Not so good : Over less than smooth surfaces, i.e. too many of Australia’s roads, even the standard XK rides on the firm side for what is a car designed to travel big miles easily. We’re praising the handling but of course the XK has its limits. It’s a bigger and heavier car than say a Porsche 911, so it shouldn’t be a surprise that the German sports car is still the more fun car to drive over a twisty mountain pass. However, the gap is much smaller than most would imagine.

Buying and Owning

Good : Achingly good looks; holds its value better than a similar priced 5 metre long sedan (but so will almost any other kind of vehicle). The standard heated steering wheel is a pleasant surprise on a winter’s morning and the adaptive cruise control works well.

Not so good : Whilst we think the XK range is a significantly better buy since the January 2010 facelift, the asking price has shifted a notch upwards. The XK and XKR grades both increased by almost $15,000. Whilst we’re mentioning price, we think the XKR is the better value of the two grades, considering the huge hike in power thanks to the XKR’s supercharger, the approximately $30,000 higher asking price feels well and truly worth it.

Jaguar XJ Sedan

Price range

$198,800 – $367,800


Good: With head turning styling, advanced lightweight underpinnings, stunning interior, excellent choice of engines, frugal yet powerful turbo diesel and brilliant driver dynamics, this may spell a return to class honours for Jaguar.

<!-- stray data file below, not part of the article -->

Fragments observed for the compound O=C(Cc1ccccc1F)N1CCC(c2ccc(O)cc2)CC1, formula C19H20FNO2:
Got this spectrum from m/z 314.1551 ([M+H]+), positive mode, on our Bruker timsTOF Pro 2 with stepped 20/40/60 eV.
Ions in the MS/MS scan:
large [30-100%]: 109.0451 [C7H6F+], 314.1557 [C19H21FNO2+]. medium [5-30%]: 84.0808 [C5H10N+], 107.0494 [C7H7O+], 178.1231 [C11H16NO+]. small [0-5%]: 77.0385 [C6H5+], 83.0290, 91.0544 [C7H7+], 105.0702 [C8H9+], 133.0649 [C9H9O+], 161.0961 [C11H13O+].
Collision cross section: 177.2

Not so Good: The polarizing exterior rear design, poor clarity of driver’s digital display and fairly firm ride may count against the Jag.

Design and Engineering

Good: Arriving in Australia in July 2010 the current generation Jaguar XJ represents a big shift for the premium English brand’s flagship sedan. Gone is the previous generation’s unmistakable retro styling, replaced by a truly beautiful, modern, sporty yet still an oh-so elegant design that turns heads like almost no other car.

Our favourite angles are from front three quarters and from side on, the latter showing the stunning sweeping ‘coupe-like’ roofline and the muscular high waistline to full effect. Underneath the gorgeous body panels the XJ continues on with the previous generation model’s industry leading use of modern materials, the extensive use of aluminium and also magnesium, as well as the usual high strength steel, combines to ensure the big XJ is significantly lighter than the competition.

Not so good : The rear pillars on either side of the sloping rear window are finished in a high gloss black, and this touch of design difference has caused much talk amongst the world’s motoring press. Our test team thinks it works well. The rear end styling and especially the tail light design takes some getting used to; however it only takes one look at the rear lights at night to understand the reason behind this change in the big Jag’s styling.

Interior and Styling

Good: This car has an amazing interior that feels more like a half a million dollar Bentley or Rolls Royce than a similar priced S-Class or 7-Series. It’s elegant, stylish, and super special and still manages to retain the uber-luxury feel of traditional British coach building but certainly doesn’t feel old hat. The driving position is excellent, sitting nice and low and the relatively small diameter steering wheel is a joy to hold. The big design talking point inside is the low set dash with a two-inch high panel of burled wood veneer (or in another materials should you desire) that sweeps across the bottom of the windscreen and continues into the front door panels.